Ludovico Einaudi On How Music And Nature Can Unlock Your Soul

The common element is an individual who is highly skilled in attuning to nuances of interpersonal timing and gesture, and who aims to lead back to health another whose personal mindedness of time-in-the-body has become compromised through hardship, suffering, or biological disruption, perhaps leading to a sense of isolation and misunderstanding . The therapist joins with the person who needs help, leading them back to health and wellbeing through their own therapeutic sense of the ‘minute particulars’ in that moment of meeting . This balance has been presented by Bowman and others as a consideration of two Latin roots for the English word ‘education.’ One, educare, means to train or to mold. Its motivation is the initiation of a person into cultural conventions, without which a person is left unable to live effectively within a particular culture, using its tools to communicate.

In spite of very different conventions in musical performances in different communities, a parent, or a child, wanting to share the pleasure of songs and action games with a baby, naturally adopts the intuitive formula of a poetic verse to share a story of body movement. While her baby is lying down during bottle feeding, the mother sings two baby songs including “Mors Lille Olle,” well-known throughout Scandinavia. It was not realized until later when the video was viewed that Maria was ‘conducting’ the melodies with delicate expressive movements of her left hand, while the right hand was making unrelated movements, stroking her body. At certain points in the course of the melody Maria’s finger moves 300 milliseconds before the mother’s voice.

Any attempt to understand how human life has evolved its unique cultural habits needs to start with observing what infants know and can do. Organisms regulate the development of their lives by growing structures and processes from within their vitality, by autopoiesis that requires anticipation of adaptive functions. And they must develop and protect their abilities in response to environmental affordances and dangers, with consensuality (Maturana and Varela, 1980; Maturana et al., 1995). Infants are ready for human cultural invention and collaboration as newly hatched birds are ready for flying – within ‘the biology of love’ (Maturana and Varela, 1980; Maturana and Verden-Zoller, 2008). All organisms reach out in time and space to make use of the ‘affordances’ for thought and action .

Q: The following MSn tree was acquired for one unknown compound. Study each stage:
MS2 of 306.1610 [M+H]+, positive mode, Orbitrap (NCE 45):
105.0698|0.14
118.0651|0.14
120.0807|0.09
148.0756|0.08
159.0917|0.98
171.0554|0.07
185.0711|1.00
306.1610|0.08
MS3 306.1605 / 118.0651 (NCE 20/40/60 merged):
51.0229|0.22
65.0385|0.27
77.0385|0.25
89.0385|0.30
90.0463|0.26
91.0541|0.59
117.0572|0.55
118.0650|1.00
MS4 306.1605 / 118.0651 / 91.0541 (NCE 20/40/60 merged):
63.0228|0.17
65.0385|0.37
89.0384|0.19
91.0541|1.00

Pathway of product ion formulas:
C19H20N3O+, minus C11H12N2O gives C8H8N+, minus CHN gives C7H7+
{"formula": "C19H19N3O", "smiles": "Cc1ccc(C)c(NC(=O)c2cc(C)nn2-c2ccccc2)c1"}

Mastery of a musical culture, and of language, starts with the intuitive vocal interactions between caregiver and infant . Our innate communicative musicality is the ‘raw material’ for cultural forms of music and the rules of grammar and syntax. A child makes stories in sound as an active participant whose pride to belong to the rich musical traditions of society propels them into learning and creating. This is the cultivation of communicative musicality to music, from innate self-expression to cultural practice and a musical identity (MacDonald et al., 2002; MacDonald and Miell, 2004). It is brought to life, as language is, with the enthusiastic support of more experienced companions . How the child’s spontaneous musicality, as it grows in group practice without formal training , is received by the surrounding educational culture, is a vital ingredient in the child’s emerging ‘musical identity.’ Musical identity and self-efficacy or mastery of skill in music making inform each other, in reciprocal relationship.